June 7, 2010 Patients undergoing treatment for melanoma that has spread to the liver may respond well to chemotherapy delivered directly into the liver's blood vessels, according to a study sponsored by the National Cancer Institute and Delcath Systems Inc., and led by James F. Pingpank, M.D., associate professor of surgery, University of Pittsburgh School of Medicine, and surgical oncologist with UPMC Cancer Centers.
The results were presented in an oral presentation on June 5 in Chicago at the 46th annual meeting of the American Society of Clinical Oncology (ASCO).
"Once melanoma spreads to the liver, a patient's life expectancy typically ranges from six to nine months," said Dr. Pingpank. "We hoped this study would not only show an increase in progression-free survival rates for these patients, but also lead to a standard of care for the disease."
The phase III trial enrolled 93 patients from 10 different sites across the country between February 2006 and October 2009. Its primary goal was to double the length of hepatic progression-free survival for patients with melanoma that had spread to the liver. Patients received either percutaneous hepatic perfusion (PHP) with the drug melphalan, meaning the chemotherapy was delivered directly into the blood vessels of the liver, or the treatment considered the best alternative regimen by their treating physician. If a patient not receiving PHP had disease progression, he or she could cross over to the PHP arm of the trial.
"Not only did we achieve our goal, we surpassed it," said Dr. Pingpank. "This is particularly exciting because so far oncologists haven't been able to recommend a standard of care for patients with melanoma that has spread to the liver. PHP appears to control tumors in the liver and extend life expectancy for these patients, whether their melanoma began as skin cancer or as ocular melanoma, a less common form of the disease that starts in the eye. Fifty percent of ocular melanoma patients will experience liver metastasis, so these findings are crucial for them."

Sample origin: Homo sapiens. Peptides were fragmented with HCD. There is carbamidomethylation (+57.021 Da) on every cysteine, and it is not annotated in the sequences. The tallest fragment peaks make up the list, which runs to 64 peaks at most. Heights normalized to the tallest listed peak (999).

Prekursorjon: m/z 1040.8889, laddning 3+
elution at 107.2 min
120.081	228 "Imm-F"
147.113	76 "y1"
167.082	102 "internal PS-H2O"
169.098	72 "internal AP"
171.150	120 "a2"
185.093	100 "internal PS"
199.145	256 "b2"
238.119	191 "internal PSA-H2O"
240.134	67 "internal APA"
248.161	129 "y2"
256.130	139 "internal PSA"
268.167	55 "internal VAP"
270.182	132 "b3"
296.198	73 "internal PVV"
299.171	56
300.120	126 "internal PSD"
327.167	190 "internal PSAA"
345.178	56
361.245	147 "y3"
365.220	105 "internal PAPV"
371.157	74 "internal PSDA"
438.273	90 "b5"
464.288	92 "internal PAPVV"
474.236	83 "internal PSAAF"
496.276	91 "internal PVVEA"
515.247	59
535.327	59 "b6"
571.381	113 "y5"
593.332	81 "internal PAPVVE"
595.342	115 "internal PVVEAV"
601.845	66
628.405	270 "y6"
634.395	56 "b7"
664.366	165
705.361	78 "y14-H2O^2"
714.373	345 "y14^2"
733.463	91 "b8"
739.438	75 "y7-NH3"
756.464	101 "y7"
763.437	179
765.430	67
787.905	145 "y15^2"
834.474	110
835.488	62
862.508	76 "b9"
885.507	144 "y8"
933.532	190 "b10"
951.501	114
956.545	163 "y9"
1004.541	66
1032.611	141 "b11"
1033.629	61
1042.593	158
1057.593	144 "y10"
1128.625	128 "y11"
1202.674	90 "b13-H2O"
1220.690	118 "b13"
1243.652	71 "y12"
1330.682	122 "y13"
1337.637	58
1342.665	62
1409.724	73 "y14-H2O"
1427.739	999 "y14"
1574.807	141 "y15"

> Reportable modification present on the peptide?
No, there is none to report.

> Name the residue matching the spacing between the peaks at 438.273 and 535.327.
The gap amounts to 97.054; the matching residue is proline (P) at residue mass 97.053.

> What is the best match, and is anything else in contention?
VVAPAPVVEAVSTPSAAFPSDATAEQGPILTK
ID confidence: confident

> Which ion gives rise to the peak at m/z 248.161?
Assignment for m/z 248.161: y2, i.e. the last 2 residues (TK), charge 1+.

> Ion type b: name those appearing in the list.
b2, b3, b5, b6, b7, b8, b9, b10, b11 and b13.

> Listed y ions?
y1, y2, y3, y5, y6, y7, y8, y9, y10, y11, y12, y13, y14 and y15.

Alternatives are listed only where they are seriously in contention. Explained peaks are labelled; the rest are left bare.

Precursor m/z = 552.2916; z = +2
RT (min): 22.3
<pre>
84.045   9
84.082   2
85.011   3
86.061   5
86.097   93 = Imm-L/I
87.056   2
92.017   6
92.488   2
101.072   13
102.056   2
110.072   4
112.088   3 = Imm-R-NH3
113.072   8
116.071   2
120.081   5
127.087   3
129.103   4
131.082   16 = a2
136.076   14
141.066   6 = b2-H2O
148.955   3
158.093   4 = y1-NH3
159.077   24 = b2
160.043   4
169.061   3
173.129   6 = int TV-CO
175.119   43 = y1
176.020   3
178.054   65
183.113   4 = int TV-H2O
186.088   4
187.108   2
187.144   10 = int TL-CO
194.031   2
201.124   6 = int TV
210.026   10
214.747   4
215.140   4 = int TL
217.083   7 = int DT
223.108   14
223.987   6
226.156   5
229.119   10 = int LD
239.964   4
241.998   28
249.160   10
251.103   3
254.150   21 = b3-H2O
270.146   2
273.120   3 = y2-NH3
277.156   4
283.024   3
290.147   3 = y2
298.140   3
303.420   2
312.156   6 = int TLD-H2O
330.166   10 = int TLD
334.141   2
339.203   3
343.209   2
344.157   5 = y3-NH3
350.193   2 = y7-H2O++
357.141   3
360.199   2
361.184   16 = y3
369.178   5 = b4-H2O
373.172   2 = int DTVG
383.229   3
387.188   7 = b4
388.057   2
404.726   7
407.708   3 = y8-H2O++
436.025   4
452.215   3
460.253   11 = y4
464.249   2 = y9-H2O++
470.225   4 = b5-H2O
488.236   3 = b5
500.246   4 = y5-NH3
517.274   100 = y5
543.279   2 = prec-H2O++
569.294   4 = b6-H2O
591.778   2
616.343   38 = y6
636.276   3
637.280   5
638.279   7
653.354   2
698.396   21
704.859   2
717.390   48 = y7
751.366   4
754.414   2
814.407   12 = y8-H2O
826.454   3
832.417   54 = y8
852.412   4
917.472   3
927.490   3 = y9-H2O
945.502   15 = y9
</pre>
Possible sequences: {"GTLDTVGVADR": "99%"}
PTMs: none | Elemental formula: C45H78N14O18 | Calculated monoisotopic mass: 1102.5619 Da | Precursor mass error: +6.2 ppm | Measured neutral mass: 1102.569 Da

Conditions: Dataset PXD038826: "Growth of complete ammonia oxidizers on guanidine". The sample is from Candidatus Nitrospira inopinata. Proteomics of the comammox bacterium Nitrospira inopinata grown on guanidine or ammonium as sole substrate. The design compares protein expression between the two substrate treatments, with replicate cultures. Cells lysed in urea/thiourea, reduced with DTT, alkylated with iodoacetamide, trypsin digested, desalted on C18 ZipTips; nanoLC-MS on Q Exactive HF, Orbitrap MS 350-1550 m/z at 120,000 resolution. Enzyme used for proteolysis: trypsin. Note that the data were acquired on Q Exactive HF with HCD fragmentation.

Melanoma is a rare form of cancer, but it causes the majority of skin cancer-related deaths. Each year, approximately 160,000 new cases are diagnosed worldwide. Ocular melanoma will be diagnosed in approximately 2,500 adults this year.
Other sites involved in the study include the Surgery Branch of the NCI, Bethesda, Md.; John Wayne Cancer Institute, Santa Monica, Calif.; H.Lee Moffitt Cancer Center, Tampa, Fla.; University School of Maryland Medicine, Baltimore; The University of Texas M.D. Anderson Cancer Center, Houston; Atlantic Melanoma Center, Morristown, N.J.; Rad Imaging Associates, Englewood, Colo.; Albany Medical Center Hospital, Albany, N.Y.; and St. Luke's Hospital and Health Network in Bethlehem, Pa.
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The above story is reprinted from materials provided by University of Pittsburgh Schools of the Health Sciences, via EurekAlert!, a service of AAAS.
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